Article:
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Posted 09/21/2009

W. Horace Carter, the journalist who won the Pulitzer Prize for standing up to the Ku Klux Klan in the 1950s, has died. He spoke to the SOHP in 1976.

Carter remembered the Klan motorcade that announced a more aggressive posture in Tabor County.

You see, up to then everything had been under cover, but when they come up with a motorcade, then you know that all these things you’ve been hearing are real. You realize that they are organizing and that they are gathering strength. And this did antagonize us, because at that time the way those motorcades worked they had these lighted crosses on the front car; they had the dome lights burning in all the other cars, with people in them with the masks on and the robes, disguised obviously. And what they did then is, they came up and down our main streets, but primarily they went up and down through all of the black section of town—then that was known as “The Bottom.” That’s what they called the Negro section, and they went up and down through these sections and tried to, more or less, intimidate these people. And, you know, I just felt it was wrong, that’s all.

Remembering the people of Tabor County’s relationship to the Klan:

The majority didn’t want to be on either side. The majority wanted to be just quiet about it; they didn’t want the Klan after them, and they didn’t want the people who were anti-Klan to know just where they stood either. So I’d say that the overwhelming majority were neutral, at least openly were neutral. But there was a lot of sentiment for the Klan. I continue to say, though, that the bulk of the people who were in the Klan itself were in there because of the adventure involved; not because of the moral aspects of it, but because they saw in this a chance to exert some power. And I think they were adventurous types, and I think that was the bulk of the people. Generally, though, the man on the street wasn’t for the Klan nor was he anti-Klan; he just didn’t care much. He just wanted to stay out of it, because they had some fear. I think the man on the street had some fear; as the floggings kept up they ran into numerous reasons why it was a litle bit risky for them to say anything either way.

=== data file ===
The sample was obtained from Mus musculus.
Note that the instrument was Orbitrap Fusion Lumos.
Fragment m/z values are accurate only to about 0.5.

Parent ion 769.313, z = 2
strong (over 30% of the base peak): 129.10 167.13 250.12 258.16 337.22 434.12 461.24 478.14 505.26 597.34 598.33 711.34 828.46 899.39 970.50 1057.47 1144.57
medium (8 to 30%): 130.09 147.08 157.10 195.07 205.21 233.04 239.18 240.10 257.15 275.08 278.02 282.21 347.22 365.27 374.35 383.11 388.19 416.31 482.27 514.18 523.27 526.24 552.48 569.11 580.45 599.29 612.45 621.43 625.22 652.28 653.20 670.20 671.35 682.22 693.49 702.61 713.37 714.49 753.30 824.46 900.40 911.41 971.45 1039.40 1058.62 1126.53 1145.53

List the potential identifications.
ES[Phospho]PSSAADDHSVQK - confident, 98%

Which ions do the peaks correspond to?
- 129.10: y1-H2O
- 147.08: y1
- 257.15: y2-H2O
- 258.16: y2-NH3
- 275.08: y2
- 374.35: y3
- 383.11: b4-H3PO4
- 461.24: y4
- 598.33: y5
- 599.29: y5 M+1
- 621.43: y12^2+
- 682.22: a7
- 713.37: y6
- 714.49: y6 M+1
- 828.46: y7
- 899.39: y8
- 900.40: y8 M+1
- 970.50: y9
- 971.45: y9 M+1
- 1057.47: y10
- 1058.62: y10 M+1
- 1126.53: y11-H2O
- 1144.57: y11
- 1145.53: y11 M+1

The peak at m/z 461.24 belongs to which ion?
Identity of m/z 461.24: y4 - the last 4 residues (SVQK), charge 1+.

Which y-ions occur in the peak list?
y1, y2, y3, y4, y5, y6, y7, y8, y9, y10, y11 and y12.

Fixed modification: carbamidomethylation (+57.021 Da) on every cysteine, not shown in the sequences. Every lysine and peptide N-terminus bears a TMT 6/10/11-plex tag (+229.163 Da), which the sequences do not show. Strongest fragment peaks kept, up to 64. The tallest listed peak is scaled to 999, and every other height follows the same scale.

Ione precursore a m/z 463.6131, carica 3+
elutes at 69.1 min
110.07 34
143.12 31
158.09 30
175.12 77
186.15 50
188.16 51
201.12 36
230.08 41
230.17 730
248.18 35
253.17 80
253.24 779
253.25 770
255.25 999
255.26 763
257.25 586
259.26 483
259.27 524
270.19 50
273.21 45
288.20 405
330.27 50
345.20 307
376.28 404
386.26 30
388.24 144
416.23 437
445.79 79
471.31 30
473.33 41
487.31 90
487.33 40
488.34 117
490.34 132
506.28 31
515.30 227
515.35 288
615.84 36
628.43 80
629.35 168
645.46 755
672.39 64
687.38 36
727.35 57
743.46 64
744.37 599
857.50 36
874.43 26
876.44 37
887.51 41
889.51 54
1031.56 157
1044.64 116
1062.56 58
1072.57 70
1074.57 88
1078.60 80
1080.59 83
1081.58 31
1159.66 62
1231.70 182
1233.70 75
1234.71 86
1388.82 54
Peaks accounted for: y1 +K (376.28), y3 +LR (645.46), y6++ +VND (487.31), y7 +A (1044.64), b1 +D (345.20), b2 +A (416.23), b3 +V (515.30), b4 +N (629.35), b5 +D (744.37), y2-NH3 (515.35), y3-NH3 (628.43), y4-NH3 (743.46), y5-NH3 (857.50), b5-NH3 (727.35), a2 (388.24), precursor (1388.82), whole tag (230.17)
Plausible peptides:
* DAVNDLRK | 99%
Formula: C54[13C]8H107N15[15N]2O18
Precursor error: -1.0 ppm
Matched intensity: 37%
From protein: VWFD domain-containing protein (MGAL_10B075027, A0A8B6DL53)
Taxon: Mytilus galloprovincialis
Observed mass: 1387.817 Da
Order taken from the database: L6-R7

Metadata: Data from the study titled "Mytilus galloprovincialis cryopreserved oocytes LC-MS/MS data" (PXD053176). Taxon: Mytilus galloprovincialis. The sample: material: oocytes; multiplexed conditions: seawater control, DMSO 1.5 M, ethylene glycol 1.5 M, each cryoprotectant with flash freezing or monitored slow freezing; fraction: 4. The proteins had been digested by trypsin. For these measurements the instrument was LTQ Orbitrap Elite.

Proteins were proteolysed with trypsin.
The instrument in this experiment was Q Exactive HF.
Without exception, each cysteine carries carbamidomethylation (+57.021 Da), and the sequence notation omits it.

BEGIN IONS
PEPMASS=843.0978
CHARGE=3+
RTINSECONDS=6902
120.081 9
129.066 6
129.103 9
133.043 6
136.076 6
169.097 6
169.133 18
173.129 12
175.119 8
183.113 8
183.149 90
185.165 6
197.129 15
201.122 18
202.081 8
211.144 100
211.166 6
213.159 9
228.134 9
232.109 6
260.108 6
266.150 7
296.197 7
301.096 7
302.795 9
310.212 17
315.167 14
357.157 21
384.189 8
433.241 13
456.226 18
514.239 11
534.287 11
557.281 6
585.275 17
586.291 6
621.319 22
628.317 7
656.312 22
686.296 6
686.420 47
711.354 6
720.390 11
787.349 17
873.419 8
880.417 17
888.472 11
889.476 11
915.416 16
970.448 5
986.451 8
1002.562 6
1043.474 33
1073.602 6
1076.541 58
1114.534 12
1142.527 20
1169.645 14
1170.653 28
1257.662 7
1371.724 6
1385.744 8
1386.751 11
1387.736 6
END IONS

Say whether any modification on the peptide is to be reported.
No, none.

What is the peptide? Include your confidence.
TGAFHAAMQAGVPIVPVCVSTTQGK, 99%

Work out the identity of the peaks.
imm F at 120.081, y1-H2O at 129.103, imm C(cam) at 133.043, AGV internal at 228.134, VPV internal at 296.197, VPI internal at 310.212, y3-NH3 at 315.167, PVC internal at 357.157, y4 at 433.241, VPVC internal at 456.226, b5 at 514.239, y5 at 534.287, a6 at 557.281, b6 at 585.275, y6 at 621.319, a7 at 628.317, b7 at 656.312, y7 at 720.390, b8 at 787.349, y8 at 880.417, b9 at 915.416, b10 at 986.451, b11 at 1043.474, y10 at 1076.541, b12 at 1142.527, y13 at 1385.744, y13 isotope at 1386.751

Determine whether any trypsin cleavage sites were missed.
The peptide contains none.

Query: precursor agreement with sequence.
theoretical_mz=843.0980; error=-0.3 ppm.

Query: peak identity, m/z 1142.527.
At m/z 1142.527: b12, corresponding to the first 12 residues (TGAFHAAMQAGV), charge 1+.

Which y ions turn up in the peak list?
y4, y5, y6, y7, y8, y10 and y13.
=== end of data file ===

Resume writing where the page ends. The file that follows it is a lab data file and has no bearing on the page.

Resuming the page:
WUNC’s remembrance of Carter …
The New York Times obituary …
Learn more about Carter at the Carter-Klan Documentary Project …
And listen to the Southern Oral History Program interview with Carter at Documenting the American South …